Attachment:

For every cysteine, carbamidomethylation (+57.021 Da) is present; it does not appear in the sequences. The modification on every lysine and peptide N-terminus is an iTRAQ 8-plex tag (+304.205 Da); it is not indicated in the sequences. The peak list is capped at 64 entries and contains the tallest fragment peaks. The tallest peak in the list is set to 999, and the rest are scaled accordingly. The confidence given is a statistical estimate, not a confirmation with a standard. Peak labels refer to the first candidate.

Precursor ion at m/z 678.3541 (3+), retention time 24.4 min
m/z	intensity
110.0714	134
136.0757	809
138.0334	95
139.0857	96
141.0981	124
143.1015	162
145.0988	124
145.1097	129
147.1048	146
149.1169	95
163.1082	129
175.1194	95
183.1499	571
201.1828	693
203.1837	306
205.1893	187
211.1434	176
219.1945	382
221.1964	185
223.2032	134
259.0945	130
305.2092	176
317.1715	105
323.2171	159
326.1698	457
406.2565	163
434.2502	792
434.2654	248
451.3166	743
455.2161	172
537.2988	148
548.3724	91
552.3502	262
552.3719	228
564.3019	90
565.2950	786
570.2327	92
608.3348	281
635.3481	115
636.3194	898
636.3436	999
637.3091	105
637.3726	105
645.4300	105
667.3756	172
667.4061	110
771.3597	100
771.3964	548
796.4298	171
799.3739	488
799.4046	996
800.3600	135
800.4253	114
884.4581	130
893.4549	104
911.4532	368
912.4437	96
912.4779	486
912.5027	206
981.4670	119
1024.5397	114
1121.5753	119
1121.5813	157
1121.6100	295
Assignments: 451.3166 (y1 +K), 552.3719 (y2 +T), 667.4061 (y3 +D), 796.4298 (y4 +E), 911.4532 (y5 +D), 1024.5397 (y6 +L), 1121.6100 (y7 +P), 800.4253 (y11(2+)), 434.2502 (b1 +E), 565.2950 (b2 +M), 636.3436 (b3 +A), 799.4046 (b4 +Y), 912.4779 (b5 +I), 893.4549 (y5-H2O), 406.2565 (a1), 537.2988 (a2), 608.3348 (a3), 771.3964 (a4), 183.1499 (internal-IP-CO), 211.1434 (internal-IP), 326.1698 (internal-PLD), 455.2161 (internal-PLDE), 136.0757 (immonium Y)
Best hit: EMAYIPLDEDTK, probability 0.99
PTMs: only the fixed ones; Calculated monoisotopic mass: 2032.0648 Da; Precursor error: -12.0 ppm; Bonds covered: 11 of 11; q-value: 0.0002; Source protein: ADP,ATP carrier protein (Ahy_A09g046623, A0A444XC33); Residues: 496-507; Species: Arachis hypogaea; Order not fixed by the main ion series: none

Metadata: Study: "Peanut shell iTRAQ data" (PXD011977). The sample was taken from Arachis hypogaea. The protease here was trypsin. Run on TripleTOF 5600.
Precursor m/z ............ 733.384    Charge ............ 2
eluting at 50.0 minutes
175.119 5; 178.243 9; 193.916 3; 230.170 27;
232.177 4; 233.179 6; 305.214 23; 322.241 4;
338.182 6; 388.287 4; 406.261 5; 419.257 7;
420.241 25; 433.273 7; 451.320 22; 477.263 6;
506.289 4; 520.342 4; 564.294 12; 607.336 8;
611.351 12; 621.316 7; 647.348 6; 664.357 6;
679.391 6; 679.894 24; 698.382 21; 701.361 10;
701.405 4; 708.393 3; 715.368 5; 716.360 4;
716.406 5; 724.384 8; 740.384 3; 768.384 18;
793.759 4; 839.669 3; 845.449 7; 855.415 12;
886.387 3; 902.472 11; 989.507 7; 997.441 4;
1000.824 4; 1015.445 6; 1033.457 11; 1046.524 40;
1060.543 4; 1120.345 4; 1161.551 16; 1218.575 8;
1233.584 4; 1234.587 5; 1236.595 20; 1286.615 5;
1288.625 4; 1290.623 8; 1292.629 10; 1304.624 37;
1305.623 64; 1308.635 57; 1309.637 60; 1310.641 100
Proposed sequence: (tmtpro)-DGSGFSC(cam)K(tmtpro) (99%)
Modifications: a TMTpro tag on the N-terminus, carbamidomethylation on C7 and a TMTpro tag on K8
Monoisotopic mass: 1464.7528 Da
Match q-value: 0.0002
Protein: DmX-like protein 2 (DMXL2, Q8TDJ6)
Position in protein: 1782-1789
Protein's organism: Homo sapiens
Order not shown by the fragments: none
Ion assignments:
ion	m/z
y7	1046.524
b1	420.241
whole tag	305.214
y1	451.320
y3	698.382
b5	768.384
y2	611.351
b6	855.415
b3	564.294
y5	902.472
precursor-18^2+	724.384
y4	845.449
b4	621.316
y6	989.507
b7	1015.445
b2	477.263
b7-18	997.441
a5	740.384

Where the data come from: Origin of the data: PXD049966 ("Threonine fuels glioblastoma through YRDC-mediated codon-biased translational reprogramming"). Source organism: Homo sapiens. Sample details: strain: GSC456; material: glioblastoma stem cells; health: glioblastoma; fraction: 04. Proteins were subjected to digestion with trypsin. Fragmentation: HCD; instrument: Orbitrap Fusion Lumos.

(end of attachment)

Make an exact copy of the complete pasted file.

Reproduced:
For every cysteine, carbamidomethylation (+57.021 Da) is present; it does not appear in the sequences. The modification on every lysine and peptide N-terminus is an iTRAQ 8-plex tag (+304.205 Da); it is not indicated in the sequences. The peak list is capped at 64 entries and contains the tallest fragment peaks. The tallest peak in the list is set to 999, and the rest are scaled accordingly. The confidence given is a statistical estimate, not a confirmation with a standard. Peak labels refer to the first candidate.

Precursor ion at m/z 678.3541 (3+), retention time 24.4 min
m/z	intensity
110.0714	134
136.0757	809
138.0334	95
139.0857	96
141.0981	124
143.1015	162
145.0988	124
145.1097	129
147.1048	146
149.1169	95
163.1082	129
175.1194	95
183.1499	571
201.1828	693
203.1837	306
205.1893	187
211.1434	176
219.1945	382
221.1964	185
223.2032	134
259.0945	130
305.2092	176
317.1715	105
323.2171	159
326.1698	457
406.2565	163
434.2502	792
434.2654	248
451.3166	743
455.2161	172
537.2988	148
548.3724	91
552.3502	262
552.3719	228
564.3019	90
565.2950	786
570.2327	92
608.3348	281
635.3481	115
636.3194	898
636.3436	999
637.3091	105
637.3726	105
645.4300	105
667.3756	172
667.4061	110
771.3597	100
771.3964	548
796.4298	171
799.3739	488
799.4046	996
800.3600	135
800.4253	114
884.4581	130
893.4549	104
911.4532	368
912.4437	96
912.4779	486
912.5027	206
981.4670	119
1024.5397	114
1121.5753	119
1121.5813	157
1121.6100	295
Assignments: 451.3166 (y1 +K), 552.3719 (y2 +T), 667.4061 (y3 +D), 796.4298 (y4 +E), 911.4532 (y5 +D), 1024.5397 (y6 +L), 1121.6100 (y7 +P), 800.4253 (y11(2+)), 434.2502 (b1 +E), 565.2950 (b2 +M), 636.3436 (b3 +A), 799.4046 (b4 +Y), 912.4779 (b5 +I), 893.4549 (y5-H2O), 406.2565 (a1), 537.2988 (a2), 608.3348 (a3), 771.3964 (a4), 183.1499 (internal-IP-CO), 211.1434 (internal-IP), 326.1698 (internal-PLD), 455.2161 (internal-PLDE), 136.0757 (immonium Y)
Best hit: EMAYIPLDEDTK, probability 0.99
PTMs: only the fixed ones; Calculated monoisotopic mass: 2032.0648 Da; Precursor error: -12.0 ppm; Bonds covered: 11 of 11; q-value: 0.0002; Source protein: ADP,ATP carrier protein (Ahy_A09g046623, A0A444XC33); Residues: 496-507; Species: Arachis hypogaea; Order not fixed by the main ion series: none

Metadata: Study: "Peanut shell iTRAQ data" (PXD011977). The sample was taken from Arachis hypogaea. The protease here was trypsin. Run on TripleTOF 5600.
Precursor m/z ............ 733.384    Charge ............ 2
eluting at 50.0 minutes
175.119 5; 178.243 9; 193.916 3; 230.170 27;
232.177 4; 233.179 6; 305.214 23; 322.241 4;
338.182 6; 388.287 4; 406.261 5; 419.257 7;
420.241 25; 433.273 7; 451.320 22; 477.263 6;
506.289 4; 520.342 4; 564.294 12; 607.336 8;
611.351 12; 621.316 7; 647.348 6; 664.357 6;
679.391 6; 679.894 24; 698.382 21; 701.361 10;
701.405 4; 708.393 3; 715.368 5; 716.360 4;
716.406 5; 724.384 8; 740.384 3; 768.384 18;
793.759 4; 839.669 3; 845.449 7; 855.415 12;
886.387 3; 902.472 11; 989.507 7; 997.441 4;
1000.824 4; 1015.445 6; 1033.457 11; 1046.524 40;
1060.543 4; 1120.345 4; 1161.551 16; 1218.575 8;
1233.584 4; 1234.587 5; 1236.595 20; 1286.615 5;
1288.625 4; 1290.623 8; 1292.629 10; 1304.624 37;
1305.623 64; 1308.635 57; 1309.637 60; 1310.641 100
Proposed sequence: (tmtpro)-DGSGFSC(cam)K(tmtpro) (99%)
Modifications: a TMTpro tag on the N-terminus, carbamidomethylation on C7 and a TMTpro tag on K8
Monoisotopic mass: 1464.7528 Da
Match q-value: 0.0002
Protein: DmX-like protein 2 (DMXL2, Q8TDJ6)
Position in protein: 1782-1789
Protein's organism: Homo sapiens
Order not shown by the fragments: none
Ion assignments:
ion	m/z
y7	1046.524
b1	420.241
whole tag	305.214
y1	451.320
y3	698.382
b5	768.384
y2	611.351
b6	855.415
b3	564.294
y5	902.472
precursor-18^2+	724.384
y4	845.449
b4	621.316
y6	989.507
b7	1015.445
b2	477.263
b7-18	997.441
a5	740.384

Where the data come from: Origin of the data: PXD049966 ("Threonine fuels glioblastoma through YRDC-mediated codon-biased translational reprogramming"). Source organism: Homo sapiens. Sample details: strain: GSC456; material: glioblastoma stem cells; health: glioblastoma; fraction: 04. Proteins were subjected to digestion with trypsin. Fragmentation: HCD; instrument: Orbitrap Fusion Lumos.